Thanks to these posters–I find this thread of comments helpful. As member or regular attender of several churches in different cities for a few years apiece, I have long loathed the seemingly universal “stand and greet” portion of services. Too short to have a meaningful exchange, and very disruptive of whatever engagement with music/scripture/sermon had been taking place. The result has always felt very contrived, and generally made me feel less connected to the people sitting around me than I otherwise would. If I know them well, then cramming a forced acknowledgement into a 3-minute (or is it going to be 5 minutes? Should I go ahead and ask how their mother is?) window feels like practice for interacting in a controlled, structured, shallow way. If I don’t know them well, or at all, then any warmth that might be conveyed from a handshake and hello is robbed of genuineness by the mutual knowledge that “the pastor made me do it.” That said, I think there would be value, in a liturgical/theological sense, in sort of ritually linking ourselves so that we can worship and engage with God corporately–something akin to the lighting of candles that takes place during many Christmas services, or holding hands while singing the benediction. I think what makes those things good to me is that they are not at all about engaging with one another, but about joining together to engage with God. So, in conclusion, I think stand-and-greet is a terrible and counter-productive way to try to build community, or sow the seeds of meaningful relationships, but there might be a (less faux-personal and interactive) way to do it that would actually enhance worship.
Very good insights Jordan. Meaningful connection pointed in the right direction.
My Episcopalian church doesn’t exactly a stand and greet time. That has spontaneously evolved into a stand, walk around for five minutes, and greet everyone in the nave, both sides, from front to back time. And I, an introvert, love it. I think we do a good job of including strangers; I can see how it might be too much contact for a few people. It is certainly not “controlled, structured.” If anything, it may be a little too chaotic, but we’re working as a parish on embracing the messiness of life.
I notice that some of these objections are contradictory: one the one hand some people feel they as visitors were left out, but on the other some visitors who didn’t want so much contact were put off.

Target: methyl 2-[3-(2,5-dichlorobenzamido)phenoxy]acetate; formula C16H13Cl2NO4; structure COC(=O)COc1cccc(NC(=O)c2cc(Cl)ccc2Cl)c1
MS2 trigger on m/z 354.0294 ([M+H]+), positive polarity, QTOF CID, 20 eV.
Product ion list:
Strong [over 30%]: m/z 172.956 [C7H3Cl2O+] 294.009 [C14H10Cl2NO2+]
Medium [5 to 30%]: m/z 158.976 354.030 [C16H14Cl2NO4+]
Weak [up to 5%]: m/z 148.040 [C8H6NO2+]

I agree it is a time where others in the Church can reach out welcoming them and letting them know they are wanted.
I agree with Aaron. I am a relatively new pastor (6 months), and the meet and greet time has been a very helpful tool for learning names and making connections.
That said, I think our church would benefit from understanding the liturgical/worship component more clearly. We don’t do meet and greet simply to be nice, though that is important, but to remind ourselves that one of the central tasks of the church is fellowship and community. In other words, meet and greet isn’t simply hang out time, it’s teaching time (teaching by doing). But the teaching component of meet and greet would be more effective if we occasionally reminded our congregation of why we do it.
You do that before and after worship — not DURING worship ! Worship is for God – that is why you are there !!!
EXACTLY! Make it a priority to have a solid greeting program and to have lots of opportunities for fellowship before and after the service! Not DURING worship.
Why don’t you take the time and find out who your registered bretheran are and make an appt. to go around the neighborhoods where they live and introduce yourself? Our priest; yrs. back; many more congregants then, did that!
God rest his soul; no one has done it since and now, there is a shortage of Catholic priests and we have 1 young priest for 2 Catholic Churches.
Too bad they don’t import/invite some English speaking Fillipino priests into these dioceases where the priests are needed.
The way you describe it and the way it is done in many non-liturgical fellowships is REALLY different. We are told, “Turn around and greet someone you don’t know,” and that is like a bad ice breaking activity. Given a piece of liturgy to make the service more interactive is different.